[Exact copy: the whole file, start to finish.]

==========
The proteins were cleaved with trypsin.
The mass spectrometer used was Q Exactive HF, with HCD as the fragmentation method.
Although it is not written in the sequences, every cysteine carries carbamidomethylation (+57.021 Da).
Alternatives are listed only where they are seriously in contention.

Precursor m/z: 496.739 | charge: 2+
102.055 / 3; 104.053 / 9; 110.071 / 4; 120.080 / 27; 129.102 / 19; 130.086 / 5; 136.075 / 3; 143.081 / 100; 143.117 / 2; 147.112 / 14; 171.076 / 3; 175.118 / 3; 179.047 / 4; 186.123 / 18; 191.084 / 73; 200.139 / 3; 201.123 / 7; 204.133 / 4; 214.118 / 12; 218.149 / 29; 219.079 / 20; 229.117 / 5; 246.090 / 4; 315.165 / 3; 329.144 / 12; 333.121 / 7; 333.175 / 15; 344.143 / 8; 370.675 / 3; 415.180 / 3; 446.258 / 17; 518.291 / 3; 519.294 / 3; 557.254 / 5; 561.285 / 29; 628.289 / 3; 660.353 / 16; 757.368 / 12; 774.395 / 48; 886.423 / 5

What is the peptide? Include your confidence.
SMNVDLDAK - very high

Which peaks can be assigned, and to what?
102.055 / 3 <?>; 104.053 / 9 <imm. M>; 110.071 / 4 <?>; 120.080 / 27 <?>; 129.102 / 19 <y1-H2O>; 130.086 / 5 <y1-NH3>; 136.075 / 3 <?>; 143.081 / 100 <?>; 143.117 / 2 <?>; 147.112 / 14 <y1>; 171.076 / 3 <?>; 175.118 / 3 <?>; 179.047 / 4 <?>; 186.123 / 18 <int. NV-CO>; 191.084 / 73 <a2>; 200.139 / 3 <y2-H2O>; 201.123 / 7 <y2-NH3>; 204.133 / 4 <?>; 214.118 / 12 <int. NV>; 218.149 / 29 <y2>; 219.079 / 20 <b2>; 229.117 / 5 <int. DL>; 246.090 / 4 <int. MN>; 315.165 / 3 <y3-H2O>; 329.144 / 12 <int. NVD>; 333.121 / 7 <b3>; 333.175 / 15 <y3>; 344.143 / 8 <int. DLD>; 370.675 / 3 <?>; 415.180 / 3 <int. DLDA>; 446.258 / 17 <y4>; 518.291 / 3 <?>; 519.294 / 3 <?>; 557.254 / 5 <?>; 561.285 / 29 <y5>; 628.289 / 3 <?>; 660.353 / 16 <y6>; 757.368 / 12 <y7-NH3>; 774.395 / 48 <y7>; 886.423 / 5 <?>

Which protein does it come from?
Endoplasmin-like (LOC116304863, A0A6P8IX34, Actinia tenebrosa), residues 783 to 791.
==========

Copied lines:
The proteins were cleaved with trypsin.
The mass spectrometer used was Q Exactive HF, with HCD as the fragmentation method.
Although it is not written in the sequences, every cysteine carries carbamidomethylation (+57.021 Da).
Alternatives are listed only where they are seriously in contention.

Precursor m/z: 496.739 | charge: 2+
102.055 / 3; 104.053 / 9; 110.071 / 4; 120.080 / 27; 129.102 / 19; 130.086 / 5; 136.075 / 3; 143.081 / 100; 143.117 / 2; 147.112 / 14; 171.076 / 3; 175.118 / 3; 179.047 / 4; 186.123 / 18; 191.084 / 73; 200.139 / 3; 201.123 / 7; 204.133 / 4; 214.118 / 12; 218.149 / 29; 219.079 / 20; 229.117 / 5; 246.090 / 4; 315.165 / 3; 329.144 / 12; 333.121 / 7; 333.175 / 15; 344.143 / 8; 370.675 / 3; 415.180 / 3; 446.258 / 17; 518.291 / 3; 519.294 / 3; 557.254 / 5; 561.285 / 29; 628.289 / 3; 660.353 / 16; 757.368 / 12; 774.395 / 48; 886.423 / 5

What is the peptide? Include your confidence.
SMNVDLDAK - very high

Which peaks can be assigned, and to what?
102.055 / 3 <?>; 104.053 / 9 <imm. M>; 110.071 / 4 <?>; 120.080 / 27 <?>; 129.102 / 19 <y1-H2O>; 130.086 / 5 <y1-NH3>; 136.075 / 3 <?>; 143.081 / 100 <?>; 143.117 / 2 <?>; 147.112 / 14 <y1>; 171.076 / 3 <?>; 175.118 / 3 <?>; 179.047 / 4 <?>; 186.123 / 18 <int. NV-CO>; 191.084 / 73 <a2>; 200.139 / 3 <y2-H2O>; 201.123 / 7 <y2-NH3>; 204.133 / 4 <?>; 214.118 / 12 <int. NV>; 218.149 / 29 <y2>; 219.079 / 20 <b2>; 229.117 / 5 <int. DL>; 246.090 / 4 <int. MN>; 315.165 / 3 <y3-H2O>; 329.144 / 12 <int. NVD>; 333.121 / 7 <b3>; 333.175 / 15 <y3>; 344.143 / 8 <int. DLD>; 370.675 / 3 <?>; 415.180 / 3 <int. DLDA>; 446.258 / 17 <y4>; 518.291 / 3 <?>; 519.294 / 3 <?>; 557.254 / 5 <?>; 561.285 / 29 <y5>; 628.289 / 3 <?>; 660.353 / 16 <y6>; 757.368 / 12 <y7-NH3>; 774.395 / 48 <y7>; 886.423 / 5 <?>

Which protein does it come from?
Endoplasmin-like (LOC116304863, A0A6P8IX34, Actinia tenebrosa), residues 783 to 791.